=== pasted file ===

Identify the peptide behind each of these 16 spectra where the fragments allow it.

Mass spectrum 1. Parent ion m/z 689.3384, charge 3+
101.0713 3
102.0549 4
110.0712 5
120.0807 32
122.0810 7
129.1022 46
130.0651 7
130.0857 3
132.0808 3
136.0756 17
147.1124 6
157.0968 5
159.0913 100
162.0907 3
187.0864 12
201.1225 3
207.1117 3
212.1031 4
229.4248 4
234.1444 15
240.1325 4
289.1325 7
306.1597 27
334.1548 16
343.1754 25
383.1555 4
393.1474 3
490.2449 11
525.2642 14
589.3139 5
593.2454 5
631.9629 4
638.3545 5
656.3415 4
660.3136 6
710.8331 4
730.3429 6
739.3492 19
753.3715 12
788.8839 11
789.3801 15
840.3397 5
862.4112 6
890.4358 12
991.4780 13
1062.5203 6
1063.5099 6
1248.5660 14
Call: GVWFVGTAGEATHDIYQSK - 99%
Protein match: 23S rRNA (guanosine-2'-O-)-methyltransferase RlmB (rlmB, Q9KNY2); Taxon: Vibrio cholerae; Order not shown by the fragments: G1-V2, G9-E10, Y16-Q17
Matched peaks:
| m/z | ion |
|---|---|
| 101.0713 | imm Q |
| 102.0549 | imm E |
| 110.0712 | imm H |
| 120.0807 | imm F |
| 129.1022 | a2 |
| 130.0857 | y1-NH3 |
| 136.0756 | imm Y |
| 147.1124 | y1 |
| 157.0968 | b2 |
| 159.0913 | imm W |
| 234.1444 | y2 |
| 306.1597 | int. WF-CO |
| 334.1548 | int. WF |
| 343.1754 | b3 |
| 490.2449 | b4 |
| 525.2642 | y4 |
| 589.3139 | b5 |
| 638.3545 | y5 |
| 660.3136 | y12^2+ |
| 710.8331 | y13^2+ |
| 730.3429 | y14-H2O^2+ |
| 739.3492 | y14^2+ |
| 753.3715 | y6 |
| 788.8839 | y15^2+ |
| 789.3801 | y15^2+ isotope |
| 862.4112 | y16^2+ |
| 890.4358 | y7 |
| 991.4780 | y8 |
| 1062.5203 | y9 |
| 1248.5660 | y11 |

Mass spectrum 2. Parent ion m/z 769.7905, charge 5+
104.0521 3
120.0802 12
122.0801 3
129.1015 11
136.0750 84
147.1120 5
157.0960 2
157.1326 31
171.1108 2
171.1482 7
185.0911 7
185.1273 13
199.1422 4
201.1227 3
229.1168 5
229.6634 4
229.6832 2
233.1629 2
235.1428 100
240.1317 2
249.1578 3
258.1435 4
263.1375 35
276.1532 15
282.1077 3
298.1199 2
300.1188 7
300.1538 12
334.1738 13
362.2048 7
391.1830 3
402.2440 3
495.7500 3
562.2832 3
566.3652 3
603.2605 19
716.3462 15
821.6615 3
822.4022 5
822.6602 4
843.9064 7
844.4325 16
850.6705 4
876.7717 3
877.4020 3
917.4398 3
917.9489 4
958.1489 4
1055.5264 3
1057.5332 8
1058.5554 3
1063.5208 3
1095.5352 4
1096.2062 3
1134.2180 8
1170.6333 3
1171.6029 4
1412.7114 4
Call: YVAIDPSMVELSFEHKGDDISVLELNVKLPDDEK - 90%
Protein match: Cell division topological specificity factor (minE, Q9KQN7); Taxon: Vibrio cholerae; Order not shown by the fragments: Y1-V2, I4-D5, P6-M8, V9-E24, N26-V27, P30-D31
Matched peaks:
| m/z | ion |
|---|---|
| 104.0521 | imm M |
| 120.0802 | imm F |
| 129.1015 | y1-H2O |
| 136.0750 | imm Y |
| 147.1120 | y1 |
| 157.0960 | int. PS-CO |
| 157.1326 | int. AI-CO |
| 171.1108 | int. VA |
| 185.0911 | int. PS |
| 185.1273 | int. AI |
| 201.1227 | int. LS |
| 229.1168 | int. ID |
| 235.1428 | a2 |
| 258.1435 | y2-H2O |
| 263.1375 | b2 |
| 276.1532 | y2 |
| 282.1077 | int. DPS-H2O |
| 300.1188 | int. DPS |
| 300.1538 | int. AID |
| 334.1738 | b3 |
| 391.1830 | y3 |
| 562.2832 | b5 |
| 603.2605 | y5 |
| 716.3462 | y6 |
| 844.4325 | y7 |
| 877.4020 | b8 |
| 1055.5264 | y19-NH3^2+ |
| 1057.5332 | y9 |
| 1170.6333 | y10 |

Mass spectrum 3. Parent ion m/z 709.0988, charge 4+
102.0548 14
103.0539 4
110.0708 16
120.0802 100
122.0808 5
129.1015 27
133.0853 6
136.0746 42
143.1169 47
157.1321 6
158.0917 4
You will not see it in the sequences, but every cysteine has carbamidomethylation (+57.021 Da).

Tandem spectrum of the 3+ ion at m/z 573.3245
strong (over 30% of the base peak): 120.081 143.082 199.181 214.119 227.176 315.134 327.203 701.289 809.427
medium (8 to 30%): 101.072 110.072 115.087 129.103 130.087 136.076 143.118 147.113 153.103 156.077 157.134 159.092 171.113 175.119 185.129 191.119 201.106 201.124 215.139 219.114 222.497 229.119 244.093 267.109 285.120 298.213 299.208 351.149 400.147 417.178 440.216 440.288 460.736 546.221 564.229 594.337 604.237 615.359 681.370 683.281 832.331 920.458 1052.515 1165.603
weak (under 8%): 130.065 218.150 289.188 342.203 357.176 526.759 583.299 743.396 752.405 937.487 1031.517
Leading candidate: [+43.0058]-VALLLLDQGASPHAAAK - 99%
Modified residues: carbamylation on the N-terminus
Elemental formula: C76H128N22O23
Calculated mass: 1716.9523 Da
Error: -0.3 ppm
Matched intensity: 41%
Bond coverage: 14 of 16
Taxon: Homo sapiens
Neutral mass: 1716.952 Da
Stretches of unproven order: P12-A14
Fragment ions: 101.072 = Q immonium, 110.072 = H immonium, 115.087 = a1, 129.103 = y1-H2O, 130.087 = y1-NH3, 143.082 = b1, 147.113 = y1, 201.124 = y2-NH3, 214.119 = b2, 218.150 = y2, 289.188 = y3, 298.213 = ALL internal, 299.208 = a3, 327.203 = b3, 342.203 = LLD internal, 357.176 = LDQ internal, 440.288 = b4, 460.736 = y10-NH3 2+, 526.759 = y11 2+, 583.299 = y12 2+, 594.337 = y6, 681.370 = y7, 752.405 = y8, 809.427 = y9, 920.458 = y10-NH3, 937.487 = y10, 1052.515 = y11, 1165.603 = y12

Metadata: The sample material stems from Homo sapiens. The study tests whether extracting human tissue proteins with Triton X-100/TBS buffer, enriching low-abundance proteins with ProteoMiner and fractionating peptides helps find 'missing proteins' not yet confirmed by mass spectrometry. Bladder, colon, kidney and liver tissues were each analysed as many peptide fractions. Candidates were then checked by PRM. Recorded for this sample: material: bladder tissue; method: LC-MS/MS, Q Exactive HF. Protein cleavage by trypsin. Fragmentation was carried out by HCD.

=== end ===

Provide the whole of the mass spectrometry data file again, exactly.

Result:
Identify the peptide behind each of these 16 spectra where the fragments allow it.

Mass spectrum 1. Parent ion m/z 689.3384, charge 3+
101.0713 3
102.0549 4
110.0712 5
120.0807 32
122.0810 7
129.1022 46
130.0651 7
130.0857 3
132.0808 3
136.0756 17
147.1124 6
157.0968 5
159.0913 100
162.0907 3
187.0864 12
201.1225 3
207.1117 3
212.1031 4
229.4248 4
234.1444 15
240.1325 4
289.1325 7
306.1597 27
334.1548 16
343.1754 25
383.1555 4
393.1474 3
490.2449 11
525.2642 14
589.3139 5
593.2454 5
631.9629 4
638.3545 5
656.3415 4
660.3136 6
710.8331 4
730.3429 6
739.3492 19
753.3715 12
788.8839 11
789.3801 15
840.3397 5
862.4112 6
890.4358 12
991.4780 13
1062.5203 6
1063.5099 6
1248.5660 14
Call: GVWFVGTAGEATHDIYQSK - 99%
Protein match: 23S rRNA (guanosine-2'-O-)-methyltransferase RlmB (rlmB, Q9KNY2); Taxon: Vibrio cholerae; Order not shown by the fragments: G1-V2, G9-E10, Y16-Q17
Matched peaks:
| m/z | ion |
|---|---|
| 101.0713 | imm Q |
| 102.0549 | imm E |
| 110.0712 | imm H |
| 120.0807 | imm F |
| 129.1022 | a2 |
| 130.0857 | y1-NH3 |
| 136.0756 | imm Y |
| 147.1124 | y1 |
| 157.0968 | b2 |
| 159.0913 | imm W |
| 234.1444 | y2 |
| 306.1597 | int. WF-CO |
| 334.1548 | int. WF |
| 343.1754 | b3 |
| 490.2449 | b4 |
| 525.2642 | y4 |
| 589.3139 | b5 |
| 638.3545 | y5 |
| 660.3136 | y12^2+ |
| 710.8331 | y13^2+ |
| 730.3429 | y14-H2O^2+ |
| 739.3492 | y14^2+ |
| 753.3715 | y6 |
| 788.8839 | y15^2+ |
| 789.3801 | y15^2+ isotope |
| 862.4112 | y16^2+ |
| 890.4358 | y7 |
| 991.4780 | y8 |
| 1062.5203 | y9 |
| 1248.5660 | y11 |

Mass spectrum 2. Parent ion m/z 769.7905, charge 5+
104.0521 3
120.0802 12
122.0801 3
129.1015 11
136.0750 84
147.1120 5
157.0960 2
157.1326 31
171.1108 2
171.1482 7
185.0911 7
185.1273 13
199.1422 4
201.1227 3
229.1168 5
229.6634 4
229.6832 2
233.1629 2
235.1428 100
240.1317 2
249.1578 3
258.1435 4
263.1375 35
276.1532 15
282.1077 3
298.1199 2
300.1188 7
300.1538 12
334.1738 13
362.2048 7
391.1830 3
402.2440 3
495.7500 3
562.2832 3
566.3652 3
603.2605 19
716.3462 15
821.6615 3
822.4022 5
822.6602 4
843.9064 7
844.4325 16
850.6705 4
876.7717 3
877.4020 3
917.4398 3
917.9489 4
958.1489 4
1055.5264 3
1057.5332 8
1058.5554 3
1063.5208 3
1095.5352 4
1096.2062 3
1134.2180 8
1170.6333 3
1171.6029 4
1412.7114 4
Call: YVAIDPSMVELSFEHKGDDISVLELNVKLPDDEK - 90%
Protein match: Cell division topological specificity factor (minE, Q9KQN7); Taxon: Vibrio cholerae; Order not shown by the fragments: Y1-V2, I4-D5, P6-M8, V9-E24, N26-V27, P30-D31
Matched peaks:
| m/z | ion |
|---|---|
| 104.0521 | imm M |
| 120.0802 | imm F |
| 129.1015 | y1-H2O |
| 136.0750 | imm Y |
| 147.1120 | y1 |
| 157.0960 | int. PS-CO |
| 157.1326 | int. AI-CO |
| 171.1108 | int. VA |
| 185.0911 | int. PS |
| 185.1273 | int. AI |
| 201.1227 | int. LS |
| 229.1168 | int. ID |
| 235.1428 | a2 |
| 258.1435 | y2-H2O |
| 263.1375 | b2 |
| 276.1532 | y2 |
| 282.1077 | int. DPS-H2O |
| 300.1188 | int. DPS |
| 300.1538 | int. AID |
| 334.1738 | b3 |
| 391.1830 | y3 |
| 562.2832 | b5 |
| 603.2605 | y5 |
| 716.3462 | y6 |
| 844.4325 | y7 |
| 877.4020 | b8 |
| 1055.5264 | y19-NH3^2+ |
| 1057.5332 | y9 |
| 1170.6333 | y10 |

Mass spectrum 3. Parent ion m/z 709.0988, charge 4+
102.0548 14
103.0539 4
110.0708 16
120.0802 100
122.0808 5
129.1015 27
133.0853 6
136.0746 42
143.1169 47
157.1321 6
158.0917 4
You will not see it in the sequences, but every cysteine has carbamidomethylation (+57.021 Da).

Tandem spectrum of the 3+ ion at m/z 573.3245
strong (over 30% of the base peak): 120.081 143.082 199.181 214.119 227.176 315.134 327.203 701.289 809.427
medium (8 to 30%): 101.072 110.072 115.087 129.103 130.087 136.076 143.118 147.113 153.103 156.077 157.134 159.092 171.113 175.119 185.129 191.119 201.106 201.124 215.139 219.114 222.497 229.119 244.093 267.109 285.120 298.213 299.208 351.149 400.147 417.178 440.216 440.288 460.736 546.221 564.229 594.337 604.237 615.359 681.370 683.281 832.331 920.458 1052.515 1165.603
weak (under 8%): 130.065 218.150 289.188 342.203 357.176 526.759 583.299 743.396 752.405 937.487 1031.517
Leading candidate: [+43.0058]-VALLLLDQGASPHAAAK - 99%
Modified residues: carbamylation on the N-terminus
Elemental formula: C76H128N22O23
Calculated mass: 1716.9523 Da
Error: -0.3 ppm
Matched intensity: 41%
Bond coverage: 14 of 16
Taxon: Homo sapiens
Neutral mass: 1716.952 Da
Stretches of unproven order: P12-A14
Fragment ions: 101.072 = Q immonium, 110.072 = H immonium, 115.087 = a1, 129.103 = y1-H2O, 130.087 = y1-NH3, 143.082 = b1, 147.113 = y1, 201.124 = y2-NH3, 214.119 = b2, 218.150 = y2, 289.188 = y3, 298.213 = ALL internal, 299.208 = a3, 327.203 = b3, 342.203 = LLD internal, 357.176 = LDQ internal, 440.288 = b4, 460.736 = y10-NH3 2+, 526.759 = y11 2+, 583.299 = y12 2+, 594.337 = y6, 681.370 = y7, 752.405 = y8, 809.427 = y9, 920.458 = y10-NH3, 937.487 = y10, 1052.515 = y11, 1165.603 = y12

Metadata: The sample material stems from Homo sapiens. The study tests whether extracting human tissue proteins with Triton X-100/TBS buffer, enriching low-abundance proteins with ProteoMiner and fractionating peptides helps find 'missing proteins' not yet confirmed by mass spectrometry. Bladder, colon, kidney and liver tissues were each analysed as many peptide fractions. Candidates were then checked by PRM. Recorded for this sample: material: bladder tissue; method: LC-MS/MS, Q Exactive HF. Protein cleavage by trypsin. Fragmentation was carried out by HCD.